Sunday, December 13, 2009

The Last Days in South Africa


I have now returned to Chicago and I have been home for three weeks and one day. People have been asking me if it has been difficult to adjust to being back in the United States, but after returning from Ghana to the United States nothing is a culture shock. While saying this, I realize that probably nobody is reading this, because I have been back for so long. So at this point, this last post is for my posterity.

The last couple weeks of school were pretty hectic. In the last couple weeks I had my final reflection paper, applications, and my Capstone paper to finish. I finished my reflection paper on time, got accepted into the Oberlin Business Scholars programs, and finished my Capstone. It was obviously a huge surprise that I accepted into the OBS program because I have no background in business, but it will be a completely new interesting experience. I was able to get a good enough start on my Capstone I that was not too freaked out about turning it in on time. I was able to get a draft done early enough that I was even able to have Joey at EE and Gerald from CIEE to take a look at it. Their feedback and meetings definitely helped with the writing process. I think it turned out pretty well and I am proud of the work. At completion it was a total of 72 pages, which to me feels like a lot, but when I am writing my thesis years down the road, I will be laughing at this post. Regardless, I hope the information will be helpful to the organization.

Aside from the work I was doing I got a few messages from Zackie Achmat, who I mentioned in the previous post. I ended up helping him out with a project that he was working on. He was compiling all of the letters he wrote and received while he was imprisoned in 1980, for "terrorist activity." It was extremely interesting to talk and work with him. It is rare that you get to work with a leading anti-Apartheid activist, so I jumped at the opportunity to help him out. We had discussions about my future, the future of the United States, and he let me read a book he is currently working on about his life during the Apartheid. For me it was like the equivalent of working alongside Stokely Carmichael (before he started hating Jews).

That work made my schedule a bit more hectic, but it was worth the later nights. However, this was not the only thing I was doing outside of school and service. We still had some closing ceremonies for our group, which included our final at Moyo and celebrating Angela's 50th Birthday. It was special for us and I think her that we got to be the first CIEE group to celebrate her birthday with her. Moyo was also a great time. It was my second time at Moyo, the last time being in 2008 during Winter Term, but it was not any less special. How could you not like African buffet all night?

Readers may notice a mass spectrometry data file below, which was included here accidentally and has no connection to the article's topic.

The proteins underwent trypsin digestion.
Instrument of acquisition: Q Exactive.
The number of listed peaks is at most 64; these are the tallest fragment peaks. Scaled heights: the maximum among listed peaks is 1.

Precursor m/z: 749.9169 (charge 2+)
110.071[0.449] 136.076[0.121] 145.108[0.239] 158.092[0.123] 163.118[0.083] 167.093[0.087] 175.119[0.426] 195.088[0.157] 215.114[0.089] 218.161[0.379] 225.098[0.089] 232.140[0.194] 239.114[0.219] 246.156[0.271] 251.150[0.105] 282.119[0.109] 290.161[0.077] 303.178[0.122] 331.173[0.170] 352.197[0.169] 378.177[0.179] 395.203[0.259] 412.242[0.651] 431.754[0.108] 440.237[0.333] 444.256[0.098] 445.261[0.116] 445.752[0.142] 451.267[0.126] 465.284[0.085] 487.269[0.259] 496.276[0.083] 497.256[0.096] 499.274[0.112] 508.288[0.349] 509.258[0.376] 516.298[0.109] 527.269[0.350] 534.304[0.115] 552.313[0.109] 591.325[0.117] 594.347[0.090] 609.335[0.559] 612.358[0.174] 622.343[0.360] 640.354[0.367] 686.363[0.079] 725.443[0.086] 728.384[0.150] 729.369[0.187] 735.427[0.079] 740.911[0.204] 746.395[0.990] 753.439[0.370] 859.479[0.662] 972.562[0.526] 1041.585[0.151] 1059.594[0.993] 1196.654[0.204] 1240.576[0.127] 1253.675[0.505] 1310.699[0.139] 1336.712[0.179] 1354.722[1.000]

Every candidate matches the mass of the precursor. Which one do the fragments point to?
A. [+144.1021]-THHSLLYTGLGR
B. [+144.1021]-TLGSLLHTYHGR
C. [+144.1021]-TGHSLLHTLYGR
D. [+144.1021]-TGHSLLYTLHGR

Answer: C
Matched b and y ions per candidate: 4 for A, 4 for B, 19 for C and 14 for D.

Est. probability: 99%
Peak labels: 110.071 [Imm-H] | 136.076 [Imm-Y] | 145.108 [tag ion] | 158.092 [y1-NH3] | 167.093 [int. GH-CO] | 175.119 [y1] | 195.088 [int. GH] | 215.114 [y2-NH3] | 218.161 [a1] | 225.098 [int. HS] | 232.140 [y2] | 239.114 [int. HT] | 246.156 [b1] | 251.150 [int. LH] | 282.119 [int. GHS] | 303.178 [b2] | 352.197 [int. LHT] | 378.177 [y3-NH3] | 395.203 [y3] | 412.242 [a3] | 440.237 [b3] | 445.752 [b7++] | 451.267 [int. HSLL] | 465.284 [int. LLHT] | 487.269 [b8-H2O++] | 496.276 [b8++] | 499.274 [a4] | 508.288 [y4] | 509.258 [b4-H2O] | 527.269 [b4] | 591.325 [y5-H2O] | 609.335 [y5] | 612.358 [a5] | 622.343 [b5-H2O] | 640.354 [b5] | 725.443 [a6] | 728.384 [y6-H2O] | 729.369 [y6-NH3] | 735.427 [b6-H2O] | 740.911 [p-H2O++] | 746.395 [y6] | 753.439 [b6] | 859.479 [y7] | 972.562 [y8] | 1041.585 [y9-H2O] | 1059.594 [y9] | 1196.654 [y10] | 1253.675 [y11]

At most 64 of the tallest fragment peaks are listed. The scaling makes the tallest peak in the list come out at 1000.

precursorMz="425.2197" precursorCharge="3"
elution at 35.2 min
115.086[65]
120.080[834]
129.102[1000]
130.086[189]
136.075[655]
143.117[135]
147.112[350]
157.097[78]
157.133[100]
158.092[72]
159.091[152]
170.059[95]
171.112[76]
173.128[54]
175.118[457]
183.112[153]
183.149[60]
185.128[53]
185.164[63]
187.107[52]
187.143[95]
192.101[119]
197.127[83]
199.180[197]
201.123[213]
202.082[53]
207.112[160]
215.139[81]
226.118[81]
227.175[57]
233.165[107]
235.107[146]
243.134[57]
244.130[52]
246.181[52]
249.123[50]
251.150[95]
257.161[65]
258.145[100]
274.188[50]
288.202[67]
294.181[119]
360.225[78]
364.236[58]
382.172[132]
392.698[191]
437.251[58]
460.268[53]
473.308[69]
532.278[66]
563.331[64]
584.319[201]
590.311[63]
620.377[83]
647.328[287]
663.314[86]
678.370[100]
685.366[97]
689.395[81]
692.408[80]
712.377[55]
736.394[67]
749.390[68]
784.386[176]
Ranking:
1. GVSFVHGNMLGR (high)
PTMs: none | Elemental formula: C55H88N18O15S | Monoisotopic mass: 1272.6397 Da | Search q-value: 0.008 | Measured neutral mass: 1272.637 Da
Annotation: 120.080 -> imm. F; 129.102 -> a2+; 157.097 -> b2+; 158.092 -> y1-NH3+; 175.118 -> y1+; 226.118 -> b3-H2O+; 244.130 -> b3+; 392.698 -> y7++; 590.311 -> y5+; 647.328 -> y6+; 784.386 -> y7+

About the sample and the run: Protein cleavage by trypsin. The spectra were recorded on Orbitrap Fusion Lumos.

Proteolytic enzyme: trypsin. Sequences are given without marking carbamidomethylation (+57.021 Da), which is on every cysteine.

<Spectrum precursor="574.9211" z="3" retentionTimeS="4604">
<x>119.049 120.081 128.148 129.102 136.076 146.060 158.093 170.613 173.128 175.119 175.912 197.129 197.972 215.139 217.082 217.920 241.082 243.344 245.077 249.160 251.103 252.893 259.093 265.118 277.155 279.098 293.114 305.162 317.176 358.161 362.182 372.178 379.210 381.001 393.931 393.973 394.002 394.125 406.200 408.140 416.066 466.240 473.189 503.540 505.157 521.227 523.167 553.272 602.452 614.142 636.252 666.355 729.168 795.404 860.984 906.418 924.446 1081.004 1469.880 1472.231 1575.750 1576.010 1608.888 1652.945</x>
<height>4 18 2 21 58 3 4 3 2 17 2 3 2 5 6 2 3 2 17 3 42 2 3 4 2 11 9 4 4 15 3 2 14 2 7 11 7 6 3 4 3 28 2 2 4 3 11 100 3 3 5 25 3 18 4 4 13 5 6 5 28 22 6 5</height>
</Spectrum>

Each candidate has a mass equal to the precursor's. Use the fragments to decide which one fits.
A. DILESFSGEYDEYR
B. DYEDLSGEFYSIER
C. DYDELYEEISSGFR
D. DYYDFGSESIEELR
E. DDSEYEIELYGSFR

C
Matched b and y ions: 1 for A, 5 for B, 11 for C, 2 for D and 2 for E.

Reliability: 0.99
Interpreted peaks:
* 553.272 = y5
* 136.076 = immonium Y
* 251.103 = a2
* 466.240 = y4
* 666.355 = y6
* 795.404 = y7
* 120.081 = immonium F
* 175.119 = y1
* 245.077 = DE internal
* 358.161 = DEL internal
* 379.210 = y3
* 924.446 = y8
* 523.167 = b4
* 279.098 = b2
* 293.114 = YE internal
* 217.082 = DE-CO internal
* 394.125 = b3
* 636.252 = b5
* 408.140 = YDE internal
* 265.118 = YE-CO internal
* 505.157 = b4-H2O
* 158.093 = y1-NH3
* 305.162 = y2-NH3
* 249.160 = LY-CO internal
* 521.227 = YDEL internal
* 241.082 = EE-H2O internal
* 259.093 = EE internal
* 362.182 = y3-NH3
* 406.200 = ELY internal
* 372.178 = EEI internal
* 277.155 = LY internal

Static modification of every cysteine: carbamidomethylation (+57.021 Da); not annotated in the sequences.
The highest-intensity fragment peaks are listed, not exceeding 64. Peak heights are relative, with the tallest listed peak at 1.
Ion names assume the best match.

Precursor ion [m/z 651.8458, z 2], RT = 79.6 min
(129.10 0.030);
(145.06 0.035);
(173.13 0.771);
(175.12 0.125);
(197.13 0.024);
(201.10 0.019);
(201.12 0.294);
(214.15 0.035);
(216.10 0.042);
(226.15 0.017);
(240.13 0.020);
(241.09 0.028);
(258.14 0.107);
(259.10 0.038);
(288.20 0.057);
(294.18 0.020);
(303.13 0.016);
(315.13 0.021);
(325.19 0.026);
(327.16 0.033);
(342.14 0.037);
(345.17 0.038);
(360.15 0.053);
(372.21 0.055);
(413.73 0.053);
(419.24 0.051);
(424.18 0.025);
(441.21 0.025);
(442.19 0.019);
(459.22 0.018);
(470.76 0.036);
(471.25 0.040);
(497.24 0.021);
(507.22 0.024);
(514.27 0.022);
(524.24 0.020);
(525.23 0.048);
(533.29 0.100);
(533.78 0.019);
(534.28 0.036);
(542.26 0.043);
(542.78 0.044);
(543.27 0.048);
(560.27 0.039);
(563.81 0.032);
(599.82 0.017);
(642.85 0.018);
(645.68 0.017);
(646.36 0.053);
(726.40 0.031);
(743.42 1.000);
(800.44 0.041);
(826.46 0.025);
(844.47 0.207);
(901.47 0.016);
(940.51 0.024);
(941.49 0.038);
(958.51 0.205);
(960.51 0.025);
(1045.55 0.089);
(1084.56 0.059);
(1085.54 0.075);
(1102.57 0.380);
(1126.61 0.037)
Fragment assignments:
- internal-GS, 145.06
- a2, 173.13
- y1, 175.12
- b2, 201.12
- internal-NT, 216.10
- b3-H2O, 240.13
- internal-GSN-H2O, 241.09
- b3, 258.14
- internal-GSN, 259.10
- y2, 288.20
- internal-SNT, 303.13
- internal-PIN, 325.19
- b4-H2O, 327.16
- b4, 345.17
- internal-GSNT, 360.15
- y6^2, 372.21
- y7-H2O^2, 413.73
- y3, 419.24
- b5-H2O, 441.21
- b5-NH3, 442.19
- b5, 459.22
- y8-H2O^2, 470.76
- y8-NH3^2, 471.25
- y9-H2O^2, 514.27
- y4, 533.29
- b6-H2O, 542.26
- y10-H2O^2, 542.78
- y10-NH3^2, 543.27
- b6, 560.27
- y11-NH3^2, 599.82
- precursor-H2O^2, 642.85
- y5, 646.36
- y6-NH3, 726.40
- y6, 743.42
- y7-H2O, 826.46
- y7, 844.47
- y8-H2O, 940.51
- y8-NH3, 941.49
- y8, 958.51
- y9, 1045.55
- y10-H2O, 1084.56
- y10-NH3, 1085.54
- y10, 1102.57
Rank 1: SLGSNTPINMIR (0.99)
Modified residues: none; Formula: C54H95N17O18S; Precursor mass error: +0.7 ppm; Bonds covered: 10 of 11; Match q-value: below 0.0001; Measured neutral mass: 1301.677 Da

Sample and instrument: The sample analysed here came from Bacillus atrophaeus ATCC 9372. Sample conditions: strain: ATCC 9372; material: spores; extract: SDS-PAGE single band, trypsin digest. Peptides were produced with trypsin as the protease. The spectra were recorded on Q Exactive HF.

The last day in South Africa was filled with many tearful goodbyes. Eva and I were the first ones to depart, but it was nice to have someone to hang out until heading back to the United States. I had a slightly earlier flight than Eva to Johannesburg, but we were able to hang out in the Jo-burg airport because our flights were not that different. In fact they were short on seats when I checked in, so I got to ride in business class for the first time in my life. I sat next to a nice guy from the States, who ran his own NGO in Philippi. We chatted the whole way to Jo-burg about our organizations. On the way to New York I sat next to a South African student at UCT named Dean, who happened to be doing an internship in New York. For the majority of the trip we either talked or I slept. I warned him of people not understanding South African slang such as, lekker, just now, now-now, howzit, and bru. However, I should have taken some of my own advise because I find myself using some South African slang.

The final leg of the trip was heading from New York to Chicago, which was complicated by a heavy charge for bringing bags on Delta, but after was put in order I made it on my way. Just a short time later I was home in the Chicago, where my parents picked me up.

The biggest surprise about this whole return travel was that my Springbok skull made it all the way back the United States, through customs and everything. They did not even check to see what it was. The Springbok skull I found on the game reserve, which I then boiled and cleaned with a toothbrush to remove the remaining skin. But luckily it made it home in one piece.

South Africa was an amazing trip. I had a great time. I did amazing things, met incredible people and made great relationships, and got to be a part of a top notch organization. I wouldn't trade the experience for anything and I attribute that to CIEE staff such as Ronel and Angela, my house mates, and friends made in SA. I could also see myself living in Cape Town in the years to come. I hope to return shortly after graduation with Fulbright but that is a whole other discussion.